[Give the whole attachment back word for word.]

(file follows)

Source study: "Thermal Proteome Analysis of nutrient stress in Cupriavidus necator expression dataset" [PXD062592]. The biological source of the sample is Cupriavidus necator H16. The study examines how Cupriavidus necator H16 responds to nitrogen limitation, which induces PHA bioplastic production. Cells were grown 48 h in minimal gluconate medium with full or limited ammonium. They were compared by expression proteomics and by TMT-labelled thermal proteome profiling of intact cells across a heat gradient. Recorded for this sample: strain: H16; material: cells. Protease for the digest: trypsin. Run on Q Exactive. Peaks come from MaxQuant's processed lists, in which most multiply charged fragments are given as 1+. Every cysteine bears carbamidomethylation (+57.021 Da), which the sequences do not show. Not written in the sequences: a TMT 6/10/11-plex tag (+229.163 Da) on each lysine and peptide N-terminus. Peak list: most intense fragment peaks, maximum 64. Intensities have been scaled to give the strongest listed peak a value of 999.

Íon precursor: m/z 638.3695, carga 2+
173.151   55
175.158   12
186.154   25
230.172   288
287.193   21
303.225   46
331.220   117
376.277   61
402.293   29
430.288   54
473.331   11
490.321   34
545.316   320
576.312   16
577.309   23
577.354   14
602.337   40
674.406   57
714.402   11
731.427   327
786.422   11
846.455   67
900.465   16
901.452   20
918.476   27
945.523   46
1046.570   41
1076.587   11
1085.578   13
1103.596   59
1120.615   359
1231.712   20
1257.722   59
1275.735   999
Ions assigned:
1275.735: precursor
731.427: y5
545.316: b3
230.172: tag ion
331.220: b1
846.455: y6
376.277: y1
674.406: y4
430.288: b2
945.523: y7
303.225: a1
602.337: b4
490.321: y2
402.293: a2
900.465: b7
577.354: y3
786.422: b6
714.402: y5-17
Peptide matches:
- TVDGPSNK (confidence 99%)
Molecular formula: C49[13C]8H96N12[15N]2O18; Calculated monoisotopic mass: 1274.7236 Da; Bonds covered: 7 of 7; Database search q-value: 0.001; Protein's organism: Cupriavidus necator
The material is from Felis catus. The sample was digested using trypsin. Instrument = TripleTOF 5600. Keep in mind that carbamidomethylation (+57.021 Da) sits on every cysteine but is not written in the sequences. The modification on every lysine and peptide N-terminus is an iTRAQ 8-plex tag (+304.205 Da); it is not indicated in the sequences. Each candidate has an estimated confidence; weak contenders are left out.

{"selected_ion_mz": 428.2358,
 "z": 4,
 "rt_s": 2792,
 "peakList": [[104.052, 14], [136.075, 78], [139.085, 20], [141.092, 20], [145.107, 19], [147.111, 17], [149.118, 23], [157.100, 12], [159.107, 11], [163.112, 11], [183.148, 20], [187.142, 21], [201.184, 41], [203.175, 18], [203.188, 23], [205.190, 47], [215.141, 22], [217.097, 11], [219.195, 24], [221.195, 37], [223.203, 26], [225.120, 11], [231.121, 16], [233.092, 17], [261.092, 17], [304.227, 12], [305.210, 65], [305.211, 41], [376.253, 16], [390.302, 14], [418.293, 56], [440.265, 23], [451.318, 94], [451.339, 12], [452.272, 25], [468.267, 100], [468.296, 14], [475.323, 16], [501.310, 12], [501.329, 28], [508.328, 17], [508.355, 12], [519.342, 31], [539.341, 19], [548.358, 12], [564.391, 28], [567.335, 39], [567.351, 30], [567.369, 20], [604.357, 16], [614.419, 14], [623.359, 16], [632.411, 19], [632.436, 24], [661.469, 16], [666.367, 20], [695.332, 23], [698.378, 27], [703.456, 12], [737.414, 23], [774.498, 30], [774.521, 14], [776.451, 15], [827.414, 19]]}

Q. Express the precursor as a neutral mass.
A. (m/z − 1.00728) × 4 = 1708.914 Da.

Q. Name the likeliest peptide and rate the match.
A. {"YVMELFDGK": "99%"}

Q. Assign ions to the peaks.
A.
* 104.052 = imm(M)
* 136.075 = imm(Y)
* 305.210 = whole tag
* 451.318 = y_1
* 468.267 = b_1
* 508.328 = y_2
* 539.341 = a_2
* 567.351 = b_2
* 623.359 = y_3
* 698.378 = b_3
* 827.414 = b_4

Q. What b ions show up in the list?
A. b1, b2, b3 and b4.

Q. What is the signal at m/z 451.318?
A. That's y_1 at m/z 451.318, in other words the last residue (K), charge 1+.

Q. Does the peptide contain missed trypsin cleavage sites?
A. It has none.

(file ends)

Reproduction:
Source study: "Thermal Proteome Analysis of nutrient stress in Cupriavidus necator expression dataset" [PXD062592]. The biological source of the sample is Cupriavidus necator H16. The study examines how Cupriavidus necator H16 responds to nitrogen limitation, which induces PHA bioplastic production. Cells were grown 48 h in minimal gluconate medium with full or limited ammonium. They were compared by expression proteomics and by TMT-labelled thermal proteome profiling of intact cells across a heat gradient. Recorded for this sample: strain: H16; material: cells. Protease for the digest: trypsin. Run on Q Exactive. Peaks come from MaxQuant's processed lists, in which most multiply charged fragments are given as 1+. Every cysteine bears carbamidomethylation (+57.021 Da), which the sequences do not show. Not written in the sequences: a TMT 6/10/11-plex tag (+229.163 Da) on each lysine and peptide N-terminus. Peak list: most intense fragment peaks, maximum 64. Intensities have been scaled to give the strongest listed peak a value of 999.

Íon precursor: m/z 638.3695, carga 2+
173.151   55
175.158   12
186.154   25
230.172   288
287.193   21
303.225   46
331.220   117
376.277   61
402.293   29
430.288   54
473.331   11
490.321   34
545.316   320
576.312   16
577.309   23
577.354   14
602.337   40
674.406   57
714.402   11
731.427   327
786.422   11
846.455   67
900.465   16
901.452   20
918.476   27
945.523   46
1046.570   41
1076.587   11
1085.578   13
1103.596   59
1120.615   359
1231.712   20
1257.722   59
1275.735   999
Ions assigned:
1275.735: precursor
731.427: y5
545.316: b3
230.172: tag ion
331.220: b1
846.455: y6
376.277: y1
674.406: y4
430.288: b2
945.523: y7
303.225: a1
602.337: b4
490.321: y2
402.293: a2
900.465: b7
577.354: y3
786.422: b6
714.402: y5-17
Peptide matches:
- TVDGPSNK (confidence 99%)
Molecular formula: C49[13C]8H96N12[15N]2O18; Calculated monoisotopic mass: 1274.7236 Da; Bonds covered: 7 of 7; Database search q-value: 0.001; Protein's organism: Cupriavidus necator
The material is from Felis catus. The sample was digested using trypsin. Instrument = TripleTOF 5600. Keep in mind that carbamidomethylation (+57.021 Da) sits on every cysteine but is not written in the sequences. The modification on every lysine and peptide N-terminus is an iTRAQ 8-plex tag (+304.205 Da); it is not indicated in the sequences. Each candidate has an estimated confidence; weak contenders are left out.

{"selected_ion_mz": 428.2358,
 "z": 4,
 "rt_s": 2792,
 "peakList": [[104.052, 14], [136.075, 78], [139.085, 20], [141.092, 20], [145.107, 19], [147.111, 17], [149.118, 23], [157.100, 12], [159.107, 11], [163.112, 11], [183.148, 20], [187.142, 21], [201.184, 41], [203.175, 18], [203.188, 23], [205.190, 47], [215.141, 22], [217.097, 11], [219.195, 24], [221.195, 37], [223.203, 26], [225.120, 11], [231.121, 16], [233.092, 17], [261.092, 17], [304.227, 12], [305.210, 65], [305.211, 41], [376.253, 16], [390.302, 14], [418.293, 56], [440.265, 23], [451.318, 94], [451.339, 12], [452.272, 25], [468.267, 100], [468.296, 14], [475.323, 16], [501.310, 12], [501.329, 28], [508.328, 17], [508.355, 12], [519.342, 31], [539.341, 19], [548.358, 12], [564.391, 28], [567.335, 39], [567.351, 30], [567.369, 20], [604.357, 16], [614.419, 14], [623.359, 16], [632.411, 19], [632.436, 24], [661.469, 16], [666.367, 20], [695.332, 23], [698.378, 27], [703.456, 12], [737.414, 23], [774.498, 30], [774.521, 14], [776.451, 15], [827.414, 19]]}

Q. Express the precursor as a neutral mass.
A. (m/z − 1.00728) × 4 = 1708.914 Da.

Q. Name the likeliest peptide and rate the match.
A. {"YVMELFDGK": "99%"}

Q. Assign ions to the peaks.
A.
* 104.052 = imm(M)
* 136.075 = imm(Y)
* 305.210 = whole tag
* 451.318 = y_1
* 468.267 = b_1
* 508.328 = y_2
* 539.341 = a_2
* 567.351 = b_2
* 623.359 = y_3
* 698.378 = b_3
* 827.414 = b_4

Q. What b ions show up in the list?
A. b1, b2, b3 and b4.

Q. What is the signal at m/z 451.318?
A. That's y_1 at m/z 451.318, in other words the last residue (K), charge 1+.

Q. Does the peptide contain missed trypsin cleavage sites?
A. It has none.